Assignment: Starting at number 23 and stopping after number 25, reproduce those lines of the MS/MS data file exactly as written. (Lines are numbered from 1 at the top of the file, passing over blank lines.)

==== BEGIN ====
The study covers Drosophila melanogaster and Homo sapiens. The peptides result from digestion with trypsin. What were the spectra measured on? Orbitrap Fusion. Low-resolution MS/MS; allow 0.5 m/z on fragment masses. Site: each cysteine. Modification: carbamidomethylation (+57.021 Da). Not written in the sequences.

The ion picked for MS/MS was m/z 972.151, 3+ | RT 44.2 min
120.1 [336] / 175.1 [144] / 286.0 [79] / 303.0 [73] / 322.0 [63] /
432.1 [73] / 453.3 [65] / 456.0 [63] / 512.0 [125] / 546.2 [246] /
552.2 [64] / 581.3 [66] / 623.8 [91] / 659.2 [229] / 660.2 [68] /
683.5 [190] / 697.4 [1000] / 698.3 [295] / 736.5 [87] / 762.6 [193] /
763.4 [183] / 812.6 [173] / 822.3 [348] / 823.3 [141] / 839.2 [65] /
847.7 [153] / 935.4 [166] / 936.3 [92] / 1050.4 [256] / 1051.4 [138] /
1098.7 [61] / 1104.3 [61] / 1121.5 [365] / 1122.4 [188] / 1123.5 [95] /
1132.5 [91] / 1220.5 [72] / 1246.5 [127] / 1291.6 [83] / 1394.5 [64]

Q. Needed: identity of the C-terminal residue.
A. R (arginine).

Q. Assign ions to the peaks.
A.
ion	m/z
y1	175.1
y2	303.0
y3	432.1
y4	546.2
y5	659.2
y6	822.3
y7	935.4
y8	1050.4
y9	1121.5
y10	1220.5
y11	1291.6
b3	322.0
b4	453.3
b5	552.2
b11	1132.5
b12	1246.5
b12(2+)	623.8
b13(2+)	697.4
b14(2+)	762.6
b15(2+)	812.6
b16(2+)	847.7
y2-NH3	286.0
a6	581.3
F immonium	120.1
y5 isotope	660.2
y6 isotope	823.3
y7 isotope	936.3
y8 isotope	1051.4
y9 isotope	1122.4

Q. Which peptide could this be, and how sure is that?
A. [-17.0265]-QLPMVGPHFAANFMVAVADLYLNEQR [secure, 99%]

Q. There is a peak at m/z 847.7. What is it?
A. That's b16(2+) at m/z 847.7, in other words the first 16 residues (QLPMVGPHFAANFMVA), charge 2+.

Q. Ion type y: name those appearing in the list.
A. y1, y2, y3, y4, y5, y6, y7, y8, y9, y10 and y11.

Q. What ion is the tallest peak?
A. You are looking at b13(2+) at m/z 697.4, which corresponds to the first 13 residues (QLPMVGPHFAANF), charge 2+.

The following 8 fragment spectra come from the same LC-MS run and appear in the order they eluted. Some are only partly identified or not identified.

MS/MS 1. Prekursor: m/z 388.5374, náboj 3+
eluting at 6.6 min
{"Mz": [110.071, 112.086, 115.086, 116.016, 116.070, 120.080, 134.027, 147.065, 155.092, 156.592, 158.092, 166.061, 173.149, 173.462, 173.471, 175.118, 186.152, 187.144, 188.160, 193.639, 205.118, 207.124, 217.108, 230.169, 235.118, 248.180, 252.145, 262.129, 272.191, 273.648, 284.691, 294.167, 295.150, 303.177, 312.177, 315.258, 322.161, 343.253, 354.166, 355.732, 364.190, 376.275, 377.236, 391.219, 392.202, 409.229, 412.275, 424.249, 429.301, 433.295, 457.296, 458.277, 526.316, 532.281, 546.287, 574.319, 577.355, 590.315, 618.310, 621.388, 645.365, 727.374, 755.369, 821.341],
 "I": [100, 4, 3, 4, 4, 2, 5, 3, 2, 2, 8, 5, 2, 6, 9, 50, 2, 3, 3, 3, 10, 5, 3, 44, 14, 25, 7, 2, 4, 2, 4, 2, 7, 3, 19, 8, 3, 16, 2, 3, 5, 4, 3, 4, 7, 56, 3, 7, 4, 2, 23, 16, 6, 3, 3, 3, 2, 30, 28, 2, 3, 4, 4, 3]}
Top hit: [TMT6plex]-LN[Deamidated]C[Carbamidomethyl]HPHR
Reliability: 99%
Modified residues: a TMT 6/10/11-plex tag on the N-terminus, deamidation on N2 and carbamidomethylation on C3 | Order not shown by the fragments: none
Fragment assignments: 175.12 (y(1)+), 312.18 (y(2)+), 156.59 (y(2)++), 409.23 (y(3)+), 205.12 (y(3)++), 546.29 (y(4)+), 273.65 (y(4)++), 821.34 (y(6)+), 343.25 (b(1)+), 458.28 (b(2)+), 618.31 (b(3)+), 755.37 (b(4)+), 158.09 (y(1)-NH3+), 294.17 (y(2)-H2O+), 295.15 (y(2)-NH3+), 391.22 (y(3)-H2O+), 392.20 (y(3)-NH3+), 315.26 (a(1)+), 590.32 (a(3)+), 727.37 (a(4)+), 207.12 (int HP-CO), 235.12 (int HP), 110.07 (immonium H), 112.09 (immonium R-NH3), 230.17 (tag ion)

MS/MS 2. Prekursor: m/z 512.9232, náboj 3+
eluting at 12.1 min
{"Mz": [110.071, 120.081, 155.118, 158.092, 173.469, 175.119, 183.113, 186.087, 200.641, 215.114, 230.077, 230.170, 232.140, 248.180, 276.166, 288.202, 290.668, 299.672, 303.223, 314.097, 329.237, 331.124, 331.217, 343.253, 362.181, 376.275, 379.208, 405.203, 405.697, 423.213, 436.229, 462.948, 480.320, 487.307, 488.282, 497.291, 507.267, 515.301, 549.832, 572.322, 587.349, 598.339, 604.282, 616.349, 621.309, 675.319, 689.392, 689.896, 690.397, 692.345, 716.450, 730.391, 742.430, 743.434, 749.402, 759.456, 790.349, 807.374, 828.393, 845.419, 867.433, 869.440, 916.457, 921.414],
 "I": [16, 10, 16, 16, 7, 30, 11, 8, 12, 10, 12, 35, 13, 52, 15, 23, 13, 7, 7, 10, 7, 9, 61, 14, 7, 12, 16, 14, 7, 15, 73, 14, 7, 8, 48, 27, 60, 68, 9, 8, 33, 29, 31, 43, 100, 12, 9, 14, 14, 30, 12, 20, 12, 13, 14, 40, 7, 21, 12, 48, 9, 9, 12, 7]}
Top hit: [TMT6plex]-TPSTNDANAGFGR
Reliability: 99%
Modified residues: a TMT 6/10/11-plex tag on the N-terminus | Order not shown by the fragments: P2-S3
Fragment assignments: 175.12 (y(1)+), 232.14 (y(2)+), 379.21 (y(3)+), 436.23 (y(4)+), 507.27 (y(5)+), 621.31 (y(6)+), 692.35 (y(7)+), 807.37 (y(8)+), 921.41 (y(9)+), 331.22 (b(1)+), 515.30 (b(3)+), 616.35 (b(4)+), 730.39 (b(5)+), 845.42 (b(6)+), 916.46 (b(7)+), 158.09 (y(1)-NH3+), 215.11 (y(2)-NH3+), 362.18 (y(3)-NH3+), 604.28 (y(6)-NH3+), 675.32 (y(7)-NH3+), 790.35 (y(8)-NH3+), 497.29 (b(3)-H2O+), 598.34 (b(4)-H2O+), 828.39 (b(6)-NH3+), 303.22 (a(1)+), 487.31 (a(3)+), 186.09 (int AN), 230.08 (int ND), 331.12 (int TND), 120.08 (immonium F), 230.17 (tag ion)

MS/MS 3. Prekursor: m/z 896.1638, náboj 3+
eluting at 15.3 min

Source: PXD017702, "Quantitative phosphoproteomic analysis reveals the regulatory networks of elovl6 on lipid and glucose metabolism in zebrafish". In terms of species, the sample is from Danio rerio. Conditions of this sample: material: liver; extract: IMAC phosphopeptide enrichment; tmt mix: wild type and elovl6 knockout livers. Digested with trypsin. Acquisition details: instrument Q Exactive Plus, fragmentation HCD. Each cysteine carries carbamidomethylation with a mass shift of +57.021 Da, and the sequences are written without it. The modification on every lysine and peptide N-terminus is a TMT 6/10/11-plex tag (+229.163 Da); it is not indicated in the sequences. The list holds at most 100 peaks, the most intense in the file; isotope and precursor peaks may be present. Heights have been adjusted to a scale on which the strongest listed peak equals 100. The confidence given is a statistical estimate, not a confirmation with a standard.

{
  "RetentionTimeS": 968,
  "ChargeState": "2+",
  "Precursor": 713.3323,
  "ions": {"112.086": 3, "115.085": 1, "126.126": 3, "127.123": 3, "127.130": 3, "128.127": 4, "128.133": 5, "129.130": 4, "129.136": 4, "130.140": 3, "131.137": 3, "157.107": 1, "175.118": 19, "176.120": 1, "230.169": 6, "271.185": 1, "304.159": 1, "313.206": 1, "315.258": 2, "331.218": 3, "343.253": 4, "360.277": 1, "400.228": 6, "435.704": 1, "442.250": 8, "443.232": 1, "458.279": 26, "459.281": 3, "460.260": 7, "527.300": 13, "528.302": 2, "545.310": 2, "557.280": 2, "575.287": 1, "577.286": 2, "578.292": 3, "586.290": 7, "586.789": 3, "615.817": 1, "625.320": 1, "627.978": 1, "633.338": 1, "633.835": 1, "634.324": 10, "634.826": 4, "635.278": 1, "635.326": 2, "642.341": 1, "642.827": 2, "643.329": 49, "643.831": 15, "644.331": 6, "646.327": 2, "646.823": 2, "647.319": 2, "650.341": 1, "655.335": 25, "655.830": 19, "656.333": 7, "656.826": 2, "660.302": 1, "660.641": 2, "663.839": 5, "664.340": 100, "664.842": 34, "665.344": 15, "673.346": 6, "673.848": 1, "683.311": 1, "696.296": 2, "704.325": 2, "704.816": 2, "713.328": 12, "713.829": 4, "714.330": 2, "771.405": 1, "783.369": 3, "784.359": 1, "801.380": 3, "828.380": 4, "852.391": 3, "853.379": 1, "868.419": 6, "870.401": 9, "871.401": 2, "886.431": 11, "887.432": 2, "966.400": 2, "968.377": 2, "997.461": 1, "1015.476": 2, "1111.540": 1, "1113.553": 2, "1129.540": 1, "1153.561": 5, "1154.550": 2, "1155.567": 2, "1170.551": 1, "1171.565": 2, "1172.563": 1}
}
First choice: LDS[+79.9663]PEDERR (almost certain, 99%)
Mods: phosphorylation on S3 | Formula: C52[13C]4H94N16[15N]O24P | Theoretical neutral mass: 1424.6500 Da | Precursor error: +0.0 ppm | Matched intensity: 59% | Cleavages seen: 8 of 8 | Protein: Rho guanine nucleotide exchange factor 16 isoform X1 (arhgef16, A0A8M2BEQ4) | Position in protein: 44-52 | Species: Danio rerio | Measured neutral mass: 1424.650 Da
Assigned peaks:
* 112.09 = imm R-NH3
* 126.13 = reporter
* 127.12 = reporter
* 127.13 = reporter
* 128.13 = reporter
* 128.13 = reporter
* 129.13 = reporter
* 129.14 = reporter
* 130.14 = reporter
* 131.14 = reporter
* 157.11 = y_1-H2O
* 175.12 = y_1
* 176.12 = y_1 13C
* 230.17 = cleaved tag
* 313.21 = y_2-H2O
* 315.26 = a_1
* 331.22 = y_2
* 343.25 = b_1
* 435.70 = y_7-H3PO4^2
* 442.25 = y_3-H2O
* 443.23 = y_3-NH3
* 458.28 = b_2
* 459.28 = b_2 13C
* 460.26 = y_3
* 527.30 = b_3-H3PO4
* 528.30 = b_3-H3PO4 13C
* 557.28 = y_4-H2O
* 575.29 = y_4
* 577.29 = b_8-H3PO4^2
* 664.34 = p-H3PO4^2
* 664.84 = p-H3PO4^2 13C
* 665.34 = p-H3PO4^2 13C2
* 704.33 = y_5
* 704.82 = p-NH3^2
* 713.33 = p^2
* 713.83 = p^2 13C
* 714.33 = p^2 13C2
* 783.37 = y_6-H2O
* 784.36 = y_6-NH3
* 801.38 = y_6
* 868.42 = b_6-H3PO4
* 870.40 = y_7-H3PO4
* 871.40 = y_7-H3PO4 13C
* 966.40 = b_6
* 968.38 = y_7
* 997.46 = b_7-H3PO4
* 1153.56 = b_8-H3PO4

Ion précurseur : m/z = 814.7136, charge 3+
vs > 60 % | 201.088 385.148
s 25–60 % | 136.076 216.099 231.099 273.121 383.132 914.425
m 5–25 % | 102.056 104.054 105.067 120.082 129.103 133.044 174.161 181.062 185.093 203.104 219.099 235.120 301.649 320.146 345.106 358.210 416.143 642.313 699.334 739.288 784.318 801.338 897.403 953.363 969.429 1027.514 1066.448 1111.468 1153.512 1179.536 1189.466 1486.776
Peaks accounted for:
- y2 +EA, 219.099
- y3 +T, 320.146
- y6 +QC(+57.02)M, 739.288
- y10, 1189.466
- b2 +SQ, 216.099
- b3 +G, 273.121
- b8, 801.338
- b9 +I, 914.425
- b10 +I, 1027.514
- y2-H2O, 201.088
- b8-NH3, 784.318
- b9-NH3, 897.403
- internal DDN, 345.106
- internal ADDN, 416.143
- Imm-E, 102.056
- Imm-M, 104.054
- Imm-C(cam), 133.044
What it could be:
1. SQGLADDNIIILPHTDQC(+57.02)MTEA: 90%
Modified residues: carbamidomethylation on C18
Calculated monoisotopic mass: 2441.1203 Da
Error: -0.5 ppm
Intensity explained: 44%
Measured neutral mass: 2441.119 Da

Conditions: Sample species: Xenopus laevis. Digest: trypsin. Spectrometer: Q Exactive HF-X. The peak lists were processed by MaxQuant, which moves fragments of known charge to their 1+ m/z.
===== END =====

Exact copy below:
y8	1050.4
y9	1121.5
y10	1220.5